• Elastic security tabs were provided to go across dividers preventing gear from accidentally falling out. They only included 2 of these though and I wish there were at least 2 more.


  • Accessory Compartments – the top flap is so much smaller than the front access and accessory compartments are usually on that flap. The loss in space also meant loss of accessory compartments. The little zip mesh provided is so tight, it barely allows room for items that are thicker than a battery.


  • Size – the bag has the following dimensions: 16”W x 15.5”H x 10”D and it’s listed as domestic and some international carry on compliance. And for the most part, it looks pretty small as far as carry-ons go. It will fit into overhead bins easily, I have yet to test it out under the seat. It might not fit the bill for carry on for a small regional jumper plane, but not a lot of rolling camera bags do. At this width, it will definitely not fit rolling down the aisle of a plane. I will most definitely have to carry it in sideways.

Size comparison: (L) a typical laptop carry on (R) Think Tank Airport Navigator


Size comparison: (L) a typical laptop carry on (R) Think Tank Airport Navigator


My complaints are such negligible misses compared to the rest of the great features this bag has to offer. I’m so thrilled with the way it works and I gladly give it 5 out of 5 stars.


This site contains affiliate links to products. We may receive a commission for purchases made through these links, however, this does not impact accuracy or integrity of our content.

Michelle is a Southern California Portrait and Wedding Photographer. When she’s not geeking out with a camera she’s nerding out in her IT world. All other moments in the day are spent with her two wonderful children.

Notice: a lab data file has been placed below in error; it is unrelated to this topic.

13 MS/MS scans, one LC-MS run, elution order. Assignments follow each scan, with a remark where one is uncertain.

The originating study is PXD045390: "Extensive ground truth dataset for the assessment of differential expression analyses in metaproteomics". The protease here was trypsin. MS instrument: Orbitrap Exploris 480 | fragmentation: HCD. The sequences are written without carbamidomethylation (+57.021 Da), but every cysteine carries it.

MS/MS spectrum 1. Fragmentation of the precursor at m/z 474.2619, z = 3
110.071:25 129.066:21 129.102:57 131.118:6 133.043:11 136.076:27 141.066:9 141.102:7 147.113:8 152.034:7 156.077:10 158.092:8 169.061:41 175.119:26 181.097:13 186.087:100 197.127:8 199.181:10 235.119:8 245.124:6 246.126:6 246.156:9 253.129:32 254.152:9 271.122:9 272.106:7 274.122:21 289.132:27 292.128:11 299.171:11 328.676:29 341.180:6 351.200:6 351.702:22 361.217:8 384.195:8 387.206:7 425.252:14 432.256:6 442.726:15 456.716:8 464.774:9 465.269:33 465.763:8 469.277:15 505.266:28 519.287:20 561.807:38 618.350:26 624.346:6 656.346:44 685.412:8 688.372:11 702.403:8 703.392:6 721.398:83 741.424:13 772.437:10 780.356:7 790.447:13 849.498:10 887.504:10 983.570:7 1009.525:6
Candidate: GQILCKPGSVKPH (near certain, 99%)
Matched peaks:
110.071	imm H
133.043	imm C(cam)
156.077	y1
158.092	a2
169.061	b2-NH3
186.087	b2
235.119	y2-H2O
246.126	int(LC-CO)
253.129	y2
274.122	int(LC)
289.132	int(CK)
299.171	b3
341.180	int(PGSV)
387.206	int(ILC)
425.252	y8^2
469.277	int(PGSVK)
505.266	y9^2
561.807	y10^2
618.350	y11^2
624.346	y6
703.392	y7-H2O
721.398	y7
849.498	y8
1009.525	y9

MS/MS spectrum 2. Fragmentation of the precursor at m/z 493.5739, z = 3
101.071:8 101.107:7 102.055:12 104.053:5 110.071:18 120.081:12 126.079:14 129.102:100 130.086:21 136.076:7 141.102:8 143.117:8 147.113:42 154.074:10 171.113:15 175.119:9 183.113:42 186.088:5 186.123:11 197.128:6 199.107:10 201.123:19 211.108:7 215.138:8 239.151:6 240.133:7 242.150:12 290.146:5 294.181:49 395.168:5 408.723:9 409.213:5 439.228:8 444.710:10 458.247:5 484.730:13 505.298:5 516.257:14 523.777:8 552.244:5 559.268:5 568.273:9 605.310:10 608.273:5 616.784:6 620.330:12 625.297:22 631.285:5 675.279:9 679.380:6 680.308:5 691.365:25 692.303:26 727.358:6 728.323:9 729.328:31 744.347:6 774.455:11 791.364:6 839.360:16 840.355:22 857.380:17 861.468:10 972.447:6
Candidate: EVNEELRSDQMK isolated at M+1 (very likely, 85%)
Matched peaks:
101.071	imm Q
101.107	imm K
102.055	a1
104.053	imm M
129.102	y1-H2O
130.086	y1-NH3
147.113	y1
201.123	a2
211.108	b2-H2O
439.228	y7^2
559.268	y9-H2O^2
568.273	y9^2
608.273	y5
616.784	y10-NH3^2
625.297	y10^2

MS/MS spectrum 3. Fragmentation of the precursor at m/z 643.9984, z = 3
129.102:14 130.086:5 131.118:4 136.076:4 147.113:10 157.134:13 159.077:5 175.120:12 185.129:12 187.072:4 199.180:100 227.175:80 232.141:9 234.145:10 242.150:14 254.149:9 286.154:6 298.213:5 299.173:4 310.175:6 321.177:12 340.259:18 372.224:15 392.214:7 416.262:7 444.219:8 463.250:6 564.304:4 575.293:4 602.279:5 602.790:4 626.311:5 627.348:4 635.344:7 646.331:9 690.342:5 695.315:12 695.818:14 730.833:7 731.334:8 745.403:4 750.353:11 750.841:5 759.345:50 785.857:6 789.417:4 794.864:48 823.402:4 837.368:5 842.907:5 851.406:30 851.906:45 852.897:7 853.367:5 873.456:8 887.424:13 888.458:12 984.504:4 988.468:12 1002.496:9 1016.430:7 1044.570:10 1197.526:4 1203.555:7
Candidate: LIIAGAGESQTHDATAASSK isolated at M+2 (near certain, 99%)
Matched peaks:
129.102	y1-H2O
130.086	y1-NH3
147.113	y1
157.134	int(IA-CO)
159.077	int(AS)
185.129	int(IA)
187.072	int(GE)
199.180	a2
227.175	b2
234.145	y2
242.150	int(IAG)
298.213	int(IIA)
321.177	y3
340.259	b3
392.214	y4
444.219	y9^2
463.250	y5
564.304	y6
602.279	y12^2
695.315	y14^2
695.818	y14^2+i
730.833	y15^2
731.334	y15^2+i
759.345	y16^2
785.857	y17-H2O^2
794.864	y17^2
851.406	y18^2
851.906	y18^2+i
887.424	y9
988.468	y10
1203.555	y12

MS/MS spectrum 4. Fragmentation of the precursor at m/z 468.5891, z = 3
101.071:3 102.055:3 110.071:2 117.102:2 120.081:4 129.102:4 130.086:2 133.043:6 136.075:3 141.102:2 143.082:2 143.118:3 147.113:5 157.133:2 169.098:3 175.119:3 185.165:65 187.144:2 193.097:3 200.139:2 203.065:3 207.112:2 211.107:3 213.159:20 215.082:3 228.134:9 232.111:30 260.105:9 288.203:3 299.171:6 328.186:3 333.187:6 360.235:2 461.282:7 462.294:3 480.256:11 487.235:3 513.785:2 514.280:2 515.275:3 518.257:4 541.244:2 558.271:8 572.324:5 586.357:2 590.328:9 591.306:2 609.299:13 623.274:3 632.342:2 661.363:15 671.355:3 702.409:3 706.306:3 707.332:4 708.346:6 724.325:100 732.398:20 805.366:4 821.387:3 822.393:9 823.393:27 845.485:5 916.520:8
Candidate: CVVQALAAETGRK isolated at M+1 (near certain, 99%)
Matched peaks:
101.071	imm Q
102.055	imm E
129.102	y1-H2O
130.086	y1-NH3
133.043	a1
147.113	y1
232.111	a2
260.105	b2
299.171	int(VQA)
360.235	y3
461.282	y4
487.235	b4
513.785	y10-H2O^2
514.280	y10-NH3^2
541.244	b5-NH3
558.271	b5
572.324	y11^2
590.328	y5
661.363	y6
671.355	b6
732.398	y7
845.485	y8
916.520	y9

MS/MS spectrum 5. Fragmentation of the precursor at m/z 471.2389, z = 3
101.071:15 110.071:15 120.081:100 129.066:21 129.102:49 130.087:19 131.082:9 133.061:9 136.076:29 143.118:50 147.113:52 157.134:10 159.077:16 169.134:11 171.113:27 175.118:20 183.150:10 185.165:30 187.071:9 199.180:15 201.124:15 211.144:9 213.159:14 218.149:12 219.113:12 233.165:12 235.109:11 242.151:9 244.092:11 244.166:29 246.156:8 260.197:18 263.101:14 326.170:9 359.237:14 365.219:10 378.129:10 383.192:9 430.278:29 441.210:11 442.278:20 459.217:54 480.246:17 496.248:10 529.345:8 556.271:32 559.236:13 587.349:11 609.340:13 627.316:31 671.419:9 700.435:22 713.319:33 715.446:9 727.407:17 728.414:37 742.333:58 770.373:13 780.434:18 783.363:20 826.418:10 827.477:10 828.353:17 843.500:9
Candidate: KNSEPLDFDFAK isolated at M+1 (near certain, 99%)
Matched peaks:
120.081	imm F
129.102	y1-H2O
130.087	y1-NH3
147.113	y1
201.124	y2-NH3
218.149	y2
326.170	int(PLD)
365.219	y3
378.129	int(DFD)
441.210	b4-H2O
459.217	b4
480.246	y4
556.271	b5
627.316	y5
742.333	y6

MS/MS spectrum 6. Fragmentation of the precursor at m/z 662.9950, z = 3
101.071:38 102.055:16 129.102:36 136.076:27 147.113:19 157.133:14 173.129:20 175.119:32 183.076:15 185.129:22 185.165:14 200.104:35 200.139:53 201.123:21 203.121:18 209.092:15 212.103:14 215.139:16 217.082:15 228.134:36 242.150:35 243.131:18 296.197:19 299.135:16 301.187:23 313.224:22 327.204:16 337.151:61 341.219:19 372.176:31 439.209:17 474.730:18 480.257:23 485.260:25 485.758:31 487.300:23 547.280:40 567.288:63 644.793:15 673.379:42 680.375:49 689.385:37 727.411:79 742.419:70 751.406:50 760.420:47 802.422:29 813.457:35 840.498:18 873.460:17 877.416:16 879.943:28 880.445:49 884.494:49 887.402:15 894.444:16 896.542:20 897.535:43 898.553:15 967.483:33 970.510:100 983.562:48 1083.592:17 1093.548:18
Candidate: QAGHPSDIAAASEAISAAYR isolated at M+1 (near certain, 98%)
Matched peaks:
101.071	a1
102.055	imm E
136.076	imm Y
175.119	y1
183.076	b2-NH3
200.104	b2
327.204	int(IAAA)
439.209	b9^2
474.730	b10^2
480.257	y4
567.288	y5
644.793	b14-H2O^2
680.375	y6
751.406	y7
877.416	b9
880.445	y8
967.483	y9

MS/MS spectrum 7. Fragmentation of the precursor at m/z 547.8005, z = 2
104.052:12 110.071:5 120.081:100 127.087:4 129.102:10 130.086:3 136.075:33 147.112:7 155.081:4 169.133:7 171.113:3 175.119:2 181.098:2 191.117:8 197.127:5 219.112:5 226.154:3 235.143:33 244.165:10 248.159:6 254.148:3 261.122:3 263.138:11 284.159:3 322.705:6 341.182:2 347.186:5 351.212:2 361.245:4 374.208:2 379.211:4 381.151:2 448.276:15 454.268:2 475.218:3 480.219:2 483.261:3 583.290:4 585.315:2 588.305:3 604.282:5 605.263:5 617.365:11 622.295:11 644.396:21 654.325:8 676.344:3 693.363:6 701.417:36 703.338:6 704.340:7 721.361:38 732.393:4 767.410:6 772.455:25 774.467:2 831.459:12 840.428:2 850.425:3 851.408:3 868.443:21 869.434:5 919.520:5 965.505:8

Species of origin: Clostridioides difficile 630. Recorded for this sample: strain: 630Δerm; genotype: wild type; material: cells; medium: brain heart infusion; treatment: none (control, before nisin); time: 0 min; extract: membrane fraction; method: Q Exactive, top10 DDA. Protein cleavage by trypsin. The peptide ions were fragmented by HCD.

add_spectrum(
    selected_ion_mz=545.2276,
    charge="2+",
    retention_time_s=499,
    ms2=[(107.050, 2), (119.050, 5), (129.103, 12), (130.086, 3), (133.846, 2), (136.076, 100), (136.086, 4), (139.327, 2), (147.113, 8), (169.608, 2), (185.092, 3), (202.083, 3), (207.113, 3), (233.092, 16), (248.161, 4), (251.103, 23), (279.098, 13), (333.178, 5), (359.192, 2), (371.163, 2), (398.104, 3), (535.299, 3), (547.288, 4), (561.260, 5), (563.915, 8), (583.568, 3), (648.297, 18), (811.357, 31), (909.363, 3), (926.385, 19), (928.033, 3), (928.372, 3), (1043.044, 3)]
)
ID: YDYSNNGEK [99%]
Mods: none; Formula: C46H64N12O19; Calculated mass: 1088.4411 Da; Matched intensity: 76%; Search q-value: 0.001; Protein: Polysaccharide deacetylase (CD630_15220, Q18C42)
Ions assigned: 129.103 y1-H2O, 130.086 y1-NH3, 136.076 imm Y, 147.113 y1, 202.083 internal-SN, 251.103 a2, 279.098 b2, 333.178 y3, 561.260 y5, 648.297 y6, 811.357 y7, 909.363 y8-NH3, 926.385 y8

See her work on The COCO Gallery
check out her blog at frexNgrin

Q&A Discussions

Please or register to post a comment.

  1. Jeff Morrison

    I would love to get this

    | |
  2. J. Cassario

    I just purchased this bag 3 weeks ago Michelle, and I love it so far! Great review!

    | |
  3. Rick

    That is definitely an efficient usage of space. Will keep this in mind if my gear collection ever grows to that size.

    For those with less gear, I know I can highly recommend something like a Lowepro Flipside 300. It is small enough to fit under the seat even in economy class and will thus be considered a personal item (i.e. not count as a carry-on which you can still have).

    | |
  4. Rick

    I don’t have nearly half the amount of gear you have, but that is such an efficient usage of space. I could definitely see something like this as my gear collection grows.

    For those with less gear, I’d recommend something like a Lowepro Flipside 300. They are also small enough to count as a personal item and can fit under a seat even in economy class. I managed to get the following to fit nicely: single DSLR with kit lens (18 to 135; lens hood reversed); 430 EX II Speedlite, HF G20 camcorder and even an iPad mini in the interior flap pocket. Also room for various accessories: gels, xrite passport, small diffusers, etc.

    | |